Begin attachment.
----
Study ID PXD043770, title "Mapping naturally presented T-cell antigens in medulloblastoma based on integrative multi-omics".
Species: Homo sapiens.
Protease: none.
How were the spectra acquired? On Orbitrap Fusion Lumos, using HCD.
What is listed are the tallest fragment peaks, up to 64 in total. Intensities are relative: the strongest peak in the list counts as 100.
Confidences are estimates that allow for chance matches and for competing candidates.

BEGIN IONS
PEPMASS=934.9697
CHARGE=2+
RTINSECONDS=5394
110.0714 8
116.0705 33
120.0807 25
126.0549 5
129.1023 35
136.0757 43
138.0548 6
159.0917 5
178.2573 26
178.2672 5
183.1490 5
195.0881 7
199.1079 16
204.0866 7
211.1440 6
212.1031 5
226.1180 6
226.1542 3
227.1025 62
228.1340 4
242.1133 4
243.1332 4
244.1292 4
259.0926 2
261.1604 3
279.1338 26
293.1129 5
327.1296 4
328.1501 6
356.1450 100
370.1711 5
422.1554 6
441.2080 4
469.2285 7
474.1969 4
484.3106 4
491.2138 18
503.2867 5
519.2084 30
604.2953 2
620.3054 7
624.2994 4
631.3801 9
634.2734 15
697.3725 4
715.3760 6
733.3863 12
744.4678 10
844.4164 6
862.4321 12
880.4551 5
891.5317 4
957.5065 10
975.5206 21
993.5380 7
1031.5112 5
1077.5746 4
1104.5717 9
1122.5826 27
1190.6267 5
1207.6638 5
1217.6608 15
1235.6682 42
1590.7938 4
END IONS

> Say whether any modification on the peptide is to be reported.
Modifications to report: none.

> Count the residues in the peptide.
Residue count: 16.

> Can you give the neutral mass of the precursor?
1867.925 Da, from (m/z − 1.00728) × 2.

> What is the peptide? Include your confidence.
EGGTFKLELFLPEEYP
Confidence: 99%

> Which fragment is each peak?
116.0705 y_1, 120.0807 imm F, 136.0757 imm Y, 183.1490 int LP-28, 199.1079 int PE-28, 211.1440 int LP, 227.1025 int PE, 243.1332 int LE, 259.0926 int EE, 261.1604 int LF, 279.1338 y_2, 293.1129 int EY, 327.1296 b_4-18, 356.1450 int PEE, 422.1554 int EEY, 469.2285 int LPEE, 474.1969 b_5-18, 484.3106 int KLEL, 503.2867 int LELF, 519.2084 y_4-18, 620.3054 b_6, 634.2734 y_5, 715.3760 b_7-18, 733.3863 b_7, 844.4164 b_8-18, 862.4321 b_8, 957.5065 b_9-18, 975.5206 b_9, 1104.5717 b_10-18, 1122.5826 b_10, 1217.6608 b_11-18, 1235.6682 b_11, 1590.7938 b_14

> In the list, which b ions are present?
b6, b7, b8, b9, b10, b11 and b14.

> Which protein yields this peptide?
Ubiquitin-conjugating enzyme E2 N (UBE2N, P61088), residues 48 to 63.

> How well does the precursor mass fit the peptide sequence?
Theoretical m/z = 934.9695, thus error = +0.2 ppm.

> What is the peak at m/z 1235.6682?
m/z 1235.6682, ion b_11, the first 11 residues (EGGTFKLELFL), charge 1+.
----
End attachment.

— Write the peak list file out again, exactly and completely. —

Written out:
Study ID PXD043770, title "Mapping naturally presented T-cell antigens in medulloblastoma based on integrative multi-omics".
Species: Homo sapiens.
Protease: none.
How were the spectra acquired? On Orbitrap Fusion Lumos, using HCD.
What is listed are the tallest fragment peaks, up to 64 in total. Intensities are relative: the strongest peak in the list counts as 100.
Confidences are estimates that allow for chance matches and for competing candidates.

BEGIN IONS
PEPMASS=934.9697
CHARGE=2+
RTINSECONDS=5394
110.0714 8
116.0705 33
120.0807 25
126.0549 5
129.1023 35
136.0757 43
138.0548 6
159.0917 5
178.2573 26
178.2672 5
183.1490 5
195.0881 7
199.1079 16
204.0866 7
211.1440 6
212.1031 5
226.1180 6
226.1542 3
227.1025 62
228.1340 4
242.1133 4
243.1332 4
244.1292 4
259.0926 2
261.1604 3
279.1338 26
293.1129 5
327.1296 4
328.1501 6
356.1450 100
370.1711 5
422.1554 6
441.2080 4
469.2285 7
474.1969 4
484.3106 4
491.2138 18
503.2867 5
519.2084 30
604.2953 2
620.3054 7
624.2994 4
631.3801 9
634.2734 15
697.3725 4
715.3760 6
733.3863 12
744.4678 10
844.4164 6
862.4321 12
880.4551 5
891.5317 4
957.5065 10
975.5206 21
993.5380 7
1031.5112 5
1077.5746 4
1104.5717 9
1122.5826 27
1190.6267 5
1207.6638 5
1217.6608 15
1235.6682 42
1590.7938 4
END IONS

> Say whether any modification on the peptide is to be reported.
Modifications to report: none.

> Count the residues in the peptide.
Residue count: 16.

> Can you give the neutral mass of the precursor?
1867.925 Da, from (m/z − 1.00728) × 2.

> What is the peptide? Include your confidence.
EGGTFKLELFLPEEYP
Confidence: 99%

> Which fragment is each peak?
116.0705 y_1, 120.0807 imm F, 136.0757 imm Y, 183.1490 int LP-28, 199.1079 int PE-28, 211.1440 int LP, 227.1025 int PE, 243.1332 int LE, 259.0926 int EE, 261.1604 int LF, 279.1338 y_2, 293.1129 int EY, 327.1296 b_4-18, 356.1450 int PEE, 422.1554 int EEY, 469.2285 int LPEE, 474.1969 b_5-18, 484.3106 int KLEL, 503.2867 int LELF, 519.2084 y_4-18, 620.3054 b_6, 634.2734 y_5, 715.3760 b_7-18, 733.3863 b_7, 844.4164 b_8-18, 862.4321 b_8, 957.5065 b_9-18, 975.5206 b_9, 1104.5717 b_10-18, 1122.5826 b_10, 1217.6608 b_11-18, 1235.6682 b_11, 1590.7938 b_14

> In the list, which b ions are present?
b6, b7, b8, b9, b10, b11 and b14.

> Which protein yields this peptide?
Ubiquitin-conjugating enzyme E2 N (UBE2N, P61088), residues 48 to 63.

> How well does the precursor mass fit the peptide sequence?
Theoretical m/z = 934.9695, thus error = +0.2 ppm.

> What is the peak at m/z 1235.6682?
m/z 1235.6682, ion b_11, the first 11 residues (EGGTFKLELFL), charge 1+.